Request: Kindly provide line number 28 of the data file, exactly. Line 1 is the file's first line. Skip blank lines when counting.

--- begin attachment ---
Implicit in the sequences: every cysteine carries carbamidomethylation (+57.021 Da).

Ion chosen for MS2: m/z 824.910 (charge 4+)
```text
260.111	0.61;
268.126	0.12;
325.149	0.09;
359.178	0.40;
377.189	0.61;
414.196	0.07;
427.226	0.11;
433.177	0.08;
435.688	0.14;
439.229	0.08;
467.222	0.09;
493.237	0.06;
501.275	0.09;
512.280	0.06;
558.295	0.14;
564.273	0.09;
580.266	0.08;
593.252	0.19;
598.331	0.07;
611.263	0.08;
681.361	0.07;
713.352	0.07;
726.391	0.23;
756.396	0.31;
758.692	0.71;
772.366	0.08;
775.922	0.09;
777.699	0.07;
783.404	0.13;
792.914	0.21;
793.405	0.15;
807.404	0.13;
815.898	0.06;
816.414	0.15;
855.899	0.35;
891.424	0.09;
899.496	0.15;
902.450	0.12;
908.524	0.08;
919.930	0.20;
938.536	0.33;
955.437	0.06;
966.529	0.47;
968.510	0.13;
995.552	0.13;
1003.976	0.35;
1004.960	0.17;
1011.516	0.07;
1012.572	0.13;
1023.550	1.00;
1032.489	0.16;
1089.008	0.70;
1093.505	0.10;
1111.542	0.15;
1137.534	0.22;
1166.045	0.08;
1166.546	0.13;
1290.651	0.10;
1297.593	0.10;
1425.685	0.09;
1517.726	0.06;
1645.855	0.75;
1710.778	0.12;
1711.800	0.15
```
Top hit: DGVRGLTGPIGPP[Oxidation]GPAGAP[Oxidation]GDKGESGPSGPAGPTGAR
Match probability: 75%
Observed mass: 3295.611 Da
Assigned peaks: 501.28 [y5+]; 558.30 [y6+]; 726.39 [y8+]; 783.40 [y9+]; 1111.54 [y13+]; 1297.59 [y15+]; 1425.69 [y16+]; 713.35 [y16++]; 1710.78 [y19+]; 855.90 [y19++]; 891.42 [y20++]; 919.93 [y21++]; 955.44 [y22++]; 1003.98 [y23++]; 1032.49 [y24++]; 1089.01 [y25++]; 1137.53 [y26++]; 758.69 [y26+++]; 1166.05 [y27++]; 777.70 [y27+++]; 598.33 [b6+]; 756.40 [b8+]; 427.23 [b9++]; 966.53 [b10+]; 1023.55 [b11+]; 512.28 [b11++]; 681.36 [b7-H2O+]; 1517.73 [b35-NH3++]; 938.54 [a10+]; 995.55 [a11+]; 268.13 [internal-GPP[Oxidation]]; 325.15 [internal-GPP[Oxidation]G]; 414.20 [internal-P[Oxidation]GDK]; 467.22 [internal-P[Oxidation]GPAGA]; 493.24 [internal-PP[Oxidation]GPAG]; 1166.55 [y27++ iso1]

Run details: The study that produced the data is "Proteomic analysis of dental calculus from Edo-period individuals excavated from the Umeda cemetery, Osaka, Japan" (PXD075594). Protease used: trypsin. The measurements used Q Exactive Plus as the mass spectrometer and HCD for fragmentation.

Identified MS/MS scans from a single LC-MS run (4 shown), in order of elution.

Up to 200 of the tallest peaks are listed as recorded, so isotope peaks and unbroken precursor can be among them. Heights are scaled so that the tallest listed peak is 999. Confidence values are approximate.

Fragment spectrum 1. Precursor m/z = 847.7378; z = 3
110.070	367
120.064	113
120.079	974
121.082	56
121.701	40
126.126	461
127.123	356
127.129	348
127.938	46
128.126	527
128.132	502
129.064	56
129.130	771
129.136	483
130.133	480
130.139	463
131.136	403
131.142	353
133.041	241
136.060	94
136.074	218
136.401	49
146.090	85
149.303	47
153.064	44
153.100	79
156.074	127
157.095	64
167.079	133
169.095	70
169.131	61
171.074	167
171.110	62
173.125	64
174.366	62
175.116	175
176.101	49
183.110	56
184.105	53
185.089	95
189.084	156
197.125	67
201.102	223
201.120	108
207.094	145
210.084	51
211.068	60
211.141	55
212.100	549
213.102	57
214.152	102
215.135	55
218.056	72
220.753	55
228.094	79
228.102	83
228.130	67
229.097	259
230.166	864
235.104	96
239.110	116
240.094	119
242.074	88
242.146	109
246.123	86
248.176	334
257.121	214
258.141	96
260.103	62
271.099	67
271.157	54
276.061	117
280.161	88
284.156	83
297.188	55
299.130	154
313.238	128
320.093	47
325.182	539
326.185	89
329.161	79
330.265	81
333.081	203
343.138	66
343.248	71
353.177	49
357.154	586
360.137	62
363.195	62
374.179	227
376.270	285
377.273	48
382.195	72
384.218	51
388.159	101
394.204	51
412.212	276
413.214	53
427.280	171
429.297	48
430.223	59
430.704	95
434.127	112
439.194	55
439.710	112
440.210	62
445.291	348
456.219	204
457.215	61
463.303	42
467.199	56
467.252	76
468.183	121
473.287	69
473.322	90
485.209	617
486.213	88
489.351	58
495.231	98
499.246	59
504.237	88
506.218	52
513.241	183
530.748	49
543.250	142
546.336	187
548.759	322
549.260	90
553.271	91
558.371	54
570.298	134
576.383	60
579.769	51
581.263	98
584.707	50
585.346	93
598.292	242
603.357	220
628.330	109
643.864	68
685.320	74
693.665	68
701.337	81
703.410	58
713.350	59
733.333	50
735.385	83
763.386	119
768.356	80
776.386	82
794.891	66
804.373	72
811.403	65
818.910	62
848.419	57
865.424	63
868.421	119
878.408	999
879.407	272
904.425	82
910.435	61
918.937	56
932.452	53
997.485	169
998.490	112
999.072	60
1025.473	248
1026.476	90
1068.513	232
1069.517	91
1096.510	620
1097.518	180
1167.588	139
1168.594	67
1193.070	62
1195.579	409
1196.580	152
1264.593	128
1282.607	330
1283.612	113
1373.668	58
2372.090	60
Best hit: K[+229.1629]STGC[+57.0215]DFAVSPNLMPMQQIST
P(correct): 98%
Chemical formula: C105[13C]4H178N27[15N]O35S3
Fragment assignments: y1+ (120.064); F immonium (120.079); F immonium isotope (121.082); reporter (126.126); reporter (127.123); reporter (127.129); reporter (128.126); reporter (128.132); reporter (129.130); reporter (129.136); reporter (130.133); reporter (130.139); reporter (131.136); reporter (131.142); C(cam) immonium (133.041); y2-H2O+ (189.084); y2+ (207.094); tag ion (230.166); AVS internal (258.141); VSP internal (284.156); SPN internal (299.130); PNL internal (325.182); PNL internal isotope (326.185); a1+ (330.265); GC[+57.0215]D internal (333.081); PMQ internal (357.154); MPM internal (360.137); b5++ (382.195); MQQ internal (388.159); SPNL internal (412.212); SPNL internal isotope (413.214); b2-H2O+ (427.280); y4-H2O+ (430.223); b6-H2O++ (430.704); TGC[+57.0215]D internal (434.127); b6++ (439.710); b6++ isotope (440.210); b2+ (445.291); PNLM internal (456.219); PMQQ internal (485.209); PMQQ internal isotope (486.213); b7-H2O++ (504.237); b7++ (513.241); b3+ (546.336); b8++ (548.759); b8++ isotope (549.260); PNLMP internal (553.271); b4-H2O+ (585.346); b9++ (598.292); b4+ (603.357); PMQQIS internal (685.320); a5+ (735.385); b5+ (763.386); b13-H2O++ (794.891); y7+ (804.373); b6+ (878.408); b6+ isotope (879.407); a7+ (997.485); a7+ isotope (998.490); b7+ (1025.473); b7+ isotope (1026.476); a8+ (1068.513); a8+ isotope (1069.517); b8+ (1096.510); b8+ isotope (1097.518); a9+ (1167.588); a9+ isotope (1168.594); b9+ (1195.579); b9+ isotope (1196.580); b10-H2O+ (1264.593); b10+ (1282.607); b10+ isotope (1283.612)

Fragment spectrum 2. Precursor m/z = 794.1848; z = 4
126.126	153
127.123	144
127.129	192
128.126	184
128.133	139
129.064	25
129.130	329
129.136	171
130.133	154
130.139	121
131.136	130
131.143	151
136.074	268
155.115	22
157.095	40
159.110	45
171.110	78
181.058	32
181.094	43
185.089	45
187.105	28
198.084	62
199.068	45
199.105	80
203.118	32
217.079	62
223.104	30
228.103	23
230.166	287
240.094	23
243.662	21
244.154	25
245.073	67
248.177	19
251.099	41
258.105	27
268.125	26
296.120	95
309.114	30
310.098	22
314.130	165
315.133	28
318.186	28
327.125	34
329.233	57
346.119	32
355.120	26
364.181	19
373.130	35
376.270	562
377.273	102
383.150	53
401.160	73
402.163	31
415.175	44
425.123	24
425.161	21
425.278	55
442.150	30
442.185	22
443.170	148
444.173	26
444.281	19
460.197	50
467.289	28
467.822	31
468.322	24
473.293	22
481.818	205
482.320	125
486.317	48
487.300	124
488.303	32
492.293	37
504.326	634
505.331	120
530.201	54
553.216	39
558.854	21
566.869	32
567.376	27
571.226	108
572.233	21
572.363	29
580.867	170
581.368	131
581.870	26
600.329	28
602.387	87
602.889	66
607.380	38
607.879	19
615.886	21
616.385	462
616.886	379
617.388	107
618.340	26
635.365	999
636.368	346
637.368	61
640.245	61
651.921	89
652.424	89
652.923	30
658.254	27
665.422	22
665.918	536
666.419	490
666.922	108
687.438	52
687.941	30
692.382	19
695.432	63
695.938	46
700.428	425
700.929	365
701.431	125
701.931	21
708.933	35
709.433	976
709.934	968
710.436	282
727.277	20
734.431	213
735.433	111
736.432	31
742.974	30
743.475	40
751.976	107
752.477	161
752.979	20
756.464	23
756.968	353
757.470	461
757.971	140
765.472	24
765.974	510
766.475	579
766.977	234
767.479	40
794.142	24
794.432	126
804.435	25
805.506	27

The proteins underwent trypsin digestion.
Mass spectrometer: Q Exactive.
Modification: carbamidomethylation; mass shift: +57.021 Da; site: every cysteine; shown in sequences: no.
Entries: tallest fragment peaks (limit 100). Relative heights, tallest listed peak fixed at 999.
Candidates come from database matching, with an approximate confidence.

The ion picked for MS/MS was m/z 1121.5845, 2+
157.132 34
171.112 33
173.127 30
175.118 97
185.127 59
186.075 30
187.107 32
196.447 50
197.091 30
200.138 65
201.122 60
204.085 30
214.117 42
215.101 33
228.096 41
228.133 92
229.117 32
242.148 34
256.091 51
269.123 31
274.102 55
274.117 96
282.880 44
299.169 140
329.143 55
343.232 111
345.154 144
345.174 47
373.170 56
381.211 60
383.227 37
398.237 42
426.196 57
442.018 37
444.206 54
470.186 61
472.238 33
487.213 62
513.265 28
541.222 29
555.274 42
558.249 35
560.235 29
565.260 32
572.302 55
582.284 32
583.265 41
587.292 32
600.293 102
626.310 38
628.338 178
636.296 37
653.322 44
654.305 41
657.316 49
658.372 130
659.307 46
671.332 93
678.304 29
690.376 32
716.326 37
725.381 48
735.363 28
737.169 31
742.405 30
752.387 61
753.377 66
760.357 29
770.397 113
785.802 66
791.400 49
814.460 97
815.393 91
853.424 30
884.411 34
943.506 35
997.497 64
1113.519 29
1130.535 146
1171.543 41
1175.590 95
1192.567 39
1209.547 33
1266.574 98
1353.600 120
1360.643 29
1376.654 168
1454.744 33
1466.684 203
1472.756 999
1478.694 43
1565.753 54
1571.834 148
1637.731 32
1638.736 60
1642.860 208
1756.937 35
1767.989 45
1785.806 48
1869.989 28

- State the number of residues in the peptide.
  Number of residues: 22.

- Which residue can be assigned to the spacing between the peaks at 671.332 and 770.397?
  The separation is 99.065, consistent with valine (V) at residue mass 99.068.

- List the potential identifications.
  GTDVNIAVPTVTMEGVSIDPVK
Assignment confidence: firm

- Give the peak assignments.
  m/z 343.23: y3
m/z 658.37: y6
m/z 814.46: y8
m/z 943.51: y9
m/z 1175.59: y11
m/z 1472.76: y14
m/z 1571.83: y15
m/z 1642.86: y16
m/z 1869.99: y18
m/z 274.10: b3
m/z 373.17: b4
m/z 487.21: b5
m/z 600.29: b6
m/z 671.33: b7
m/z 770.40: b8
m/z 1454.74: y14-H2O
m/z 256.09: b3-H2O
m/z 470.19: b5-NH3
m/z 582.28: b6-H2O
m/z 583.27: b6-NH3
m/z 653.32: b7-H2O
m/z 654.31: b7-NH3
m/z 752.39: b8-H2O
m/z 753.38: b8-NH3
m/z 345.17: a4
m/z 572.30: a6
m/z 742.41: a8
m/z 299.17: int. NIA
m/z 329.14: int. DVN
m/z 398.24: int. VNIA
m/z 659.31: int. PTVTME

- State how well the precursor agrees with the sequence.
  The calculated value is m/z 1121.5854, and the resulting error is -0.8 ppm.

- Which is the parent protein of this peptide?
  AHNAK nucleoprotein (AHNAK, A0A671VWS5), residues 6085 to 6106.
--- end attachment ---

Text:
758.692	0.71;